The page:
A phylogenetic tree of Peytoiidae (= “Hurdiidae”) based on Moysiuk & Caron (2022). The silhouettes of Peytoia and Hurdia are by Junnn11 (Wikimedia Commons, CC BY-SA 4.0).
The family “Hurdiidae” was first named by Vinther et al. (2014; suppl. info) for a clade of radiodont stem-arthropods (also known as anomalocarids) including Hurdia, Peytoia, and related genera. However, they did not give a character-based diagnosis for the family as required by Articles 13.1 and 13.2 of the International Code of Zoological Nomenclature (ICZN, 1999). Since that made it an unavailable name, Lerosey-Aubril & Pates (2018; suppl. info) attempted to rename “Hurdiidae” following the Code. While they did have a proper diagnosis, their paper was not registered in the ZooBank database. It was published in Nature Communications, an online-only journal, for which Article 8.5.3 of the Code requires a ZooBank registration. This means that both “Hurdiidae” Vinther et al., 2014 and “Hurdiidae” Lerosey-Aubril & Pates, 2018 are unavailable names.
What all of these authors also overlooked is that naming “Hurdiidae” was unnecessary, as there is already an available name for the same clade. The family Peytoiidae was named by Conway Morris and Robison (1982) and it meets the requirements of the Code. It is both the oldest and only available family name for the clade containing Peytoia, Hurdia, and their close relatives, and is thus the correct one to use.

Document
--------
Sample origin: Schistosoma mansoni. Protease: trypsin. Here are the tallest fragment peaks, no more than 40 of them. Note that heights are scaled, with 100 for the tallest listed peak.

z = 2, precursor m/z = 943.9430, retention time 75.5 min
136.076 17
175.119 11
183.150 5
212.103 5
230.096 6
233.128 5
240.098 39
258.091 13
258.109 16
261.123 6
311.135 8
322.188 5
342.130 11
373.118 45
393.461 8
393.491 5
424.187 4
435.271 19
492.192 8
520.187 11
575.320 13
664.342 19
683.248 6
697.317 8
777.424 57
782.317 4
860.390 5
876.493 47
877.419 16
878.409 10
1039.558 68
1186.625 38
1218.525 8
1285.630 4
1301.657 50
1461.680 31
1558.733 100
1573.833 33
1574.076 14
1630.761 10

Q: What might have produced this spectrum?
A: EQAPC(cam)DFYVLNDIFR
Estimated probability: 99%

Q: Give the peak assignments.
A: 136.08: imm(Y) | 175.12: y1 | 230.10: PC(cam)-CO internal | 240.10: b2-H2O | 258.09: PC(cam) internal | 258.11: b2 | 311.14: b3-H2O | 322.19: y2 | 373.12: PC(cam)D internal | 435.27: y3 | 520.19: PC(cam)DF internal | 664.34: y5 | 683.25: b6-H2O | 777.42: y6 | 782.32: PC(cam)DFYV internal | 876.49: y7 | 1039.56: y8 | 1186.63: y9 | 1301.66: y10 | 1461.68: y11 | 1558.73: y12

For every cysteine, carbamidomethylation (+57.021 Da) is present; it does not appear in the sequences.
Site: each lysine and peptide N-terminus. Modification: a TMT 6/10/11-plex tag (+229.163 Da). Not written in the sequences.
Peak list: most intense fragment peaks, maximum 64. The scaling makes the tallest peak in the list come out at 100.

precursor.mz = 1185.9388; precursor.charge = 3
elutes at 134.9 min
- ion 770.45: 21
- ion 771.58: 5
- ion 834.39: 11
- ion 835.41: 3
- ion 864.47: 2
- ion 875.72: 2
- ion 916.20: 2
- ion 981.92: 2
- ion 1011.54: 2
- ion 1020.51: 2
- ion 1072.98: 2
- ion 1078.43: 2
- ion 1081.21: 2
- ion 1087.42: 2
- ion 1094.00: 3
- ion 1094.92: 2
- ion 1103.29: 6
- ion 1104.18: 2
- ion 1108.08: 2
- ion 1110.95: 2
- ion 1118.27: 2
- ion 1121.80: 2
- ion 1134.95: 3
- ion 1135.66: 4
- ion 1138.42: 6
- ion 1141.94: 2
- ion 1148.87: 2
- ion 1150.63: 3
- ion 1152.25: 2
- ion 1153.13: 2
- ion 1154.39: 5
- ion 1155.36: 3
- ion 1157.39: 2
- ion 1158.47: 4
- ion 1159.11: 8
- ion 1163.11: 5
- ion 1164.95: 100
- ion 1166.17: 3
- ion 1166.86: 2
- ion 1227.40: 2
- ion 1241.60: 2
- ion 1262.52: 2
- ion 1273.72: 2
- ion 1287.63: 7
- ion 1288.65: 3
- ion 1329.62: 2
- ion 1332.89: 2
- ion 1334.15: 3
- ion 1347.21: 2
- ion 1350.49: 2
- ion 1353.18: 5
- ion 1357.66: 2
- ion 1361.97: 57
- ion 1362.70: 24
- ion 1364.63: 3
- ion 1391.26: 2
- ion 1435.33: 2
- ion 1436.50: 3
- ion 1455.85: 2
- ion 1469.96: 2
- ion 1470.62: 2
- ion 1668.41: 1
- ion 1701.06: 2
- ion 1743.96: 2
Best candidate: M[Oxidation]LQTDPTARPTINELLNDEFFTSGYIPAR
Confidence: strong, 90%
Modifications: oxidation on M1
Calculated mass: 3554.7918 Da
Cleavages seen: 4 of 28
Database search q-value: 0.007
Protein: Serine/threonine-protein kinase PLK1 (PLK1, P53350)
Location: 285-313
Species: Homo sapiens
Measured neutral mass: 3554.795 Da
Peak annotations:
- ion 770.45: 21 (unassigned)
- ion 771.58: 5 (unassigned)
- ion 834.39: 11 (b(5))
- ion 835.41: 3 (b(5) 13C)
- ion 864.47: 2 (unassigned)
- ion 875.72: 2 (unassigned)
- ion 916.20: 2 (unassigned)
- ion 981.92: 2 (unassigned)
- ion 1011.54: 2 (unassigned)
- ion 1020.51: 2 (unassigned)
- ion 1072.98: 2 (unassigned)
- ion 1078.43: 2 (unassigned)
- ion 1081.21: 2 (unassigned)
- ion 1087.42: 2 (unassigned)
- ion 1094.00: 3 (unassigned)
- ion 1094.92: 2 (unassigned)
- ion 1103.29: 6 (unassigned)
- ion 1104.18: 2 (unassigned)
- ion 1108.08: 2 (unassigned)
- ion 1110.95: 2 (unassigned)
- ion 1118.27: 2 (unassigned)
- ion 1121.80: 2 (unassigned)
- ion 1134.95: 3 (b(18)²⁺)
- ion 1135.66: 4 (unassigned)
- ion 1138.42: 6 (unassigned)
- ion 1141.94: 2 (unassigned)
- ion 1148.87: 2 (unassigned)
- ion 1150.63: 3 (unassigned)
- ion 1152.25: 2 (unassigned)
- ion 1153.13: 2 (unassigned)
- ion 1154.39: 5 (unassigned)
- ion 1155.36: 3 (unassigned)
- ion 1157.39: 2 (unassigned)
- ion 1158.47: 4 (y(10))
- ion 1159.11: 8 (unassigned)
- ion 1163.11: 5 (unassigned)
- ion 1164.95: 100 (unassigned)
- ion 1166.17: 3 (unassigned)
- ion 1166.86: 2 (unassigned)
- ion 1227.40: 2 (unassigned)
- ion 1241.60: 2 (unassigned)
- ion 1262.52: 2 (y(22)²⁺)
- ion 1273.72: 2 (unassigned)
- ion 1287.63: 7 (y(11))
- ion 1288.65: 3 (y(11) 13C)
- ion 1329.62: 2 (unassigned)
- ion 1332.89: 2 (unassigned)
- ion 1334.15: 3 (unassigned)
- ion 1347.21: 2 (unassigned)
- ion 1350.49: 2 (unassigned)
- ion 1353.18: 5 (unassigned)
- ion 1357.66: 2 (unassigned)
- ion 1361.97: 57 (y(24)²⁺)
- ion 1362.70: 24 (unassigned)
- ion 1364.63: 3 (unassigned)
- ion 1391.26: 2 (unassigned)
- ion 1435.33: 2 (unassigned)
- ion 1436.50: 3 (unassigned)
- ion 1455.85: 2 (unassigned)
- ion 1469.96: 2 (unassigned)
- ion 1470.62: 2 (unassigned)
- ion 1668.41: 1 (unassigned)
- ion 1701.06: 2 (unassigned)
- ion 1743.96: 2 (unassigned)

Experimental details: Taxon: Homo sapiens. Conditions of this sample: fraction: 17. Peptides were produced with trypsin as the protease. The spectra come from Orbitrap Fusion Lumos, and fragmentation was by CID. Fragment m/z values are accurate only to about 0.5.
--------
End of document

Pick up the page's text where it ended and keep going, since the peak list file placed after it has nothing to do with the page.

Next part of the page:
- Conway Morris, S., & Robison, R.A. (1982). The enigmatic medusoid Peytoia and a comparison of some Cambrian biotas. Journal of Paleontology, 56(1), 116-122.
- ICZN. (1999). International code of zoological nomenclature (4th ed.). The International Trust for Zoological Nomenclature; The Natural History Museum, London.
- Lerosey-Aubril, R., & Pates, S. (2018). New suspension-feeding radiodont suggests evolution of microplanktivory in Cambrian macronekton. Nature Communications, 9, Article 3774. https://doi.org/10.1038/s41467-018-06229-7
- Moysiuk, J., & Caron, J.-B. (2022). A three-eyed radiodont with fossilized neuroanatomy informs the origin of the arthropod head and segmentation. Current Biology, 32(15), 3302-3316. https://doi.org/10.1016/j.cub.2022.06.027
- Vinther, J., Stein, M., Longrich, N.R., & Harper, D.A.T. (2014). A suspension-feeding anomalocarid from the Early Cambrian. Nature, 507(7493), 496-499. https://doi.org/10.1038/nature13010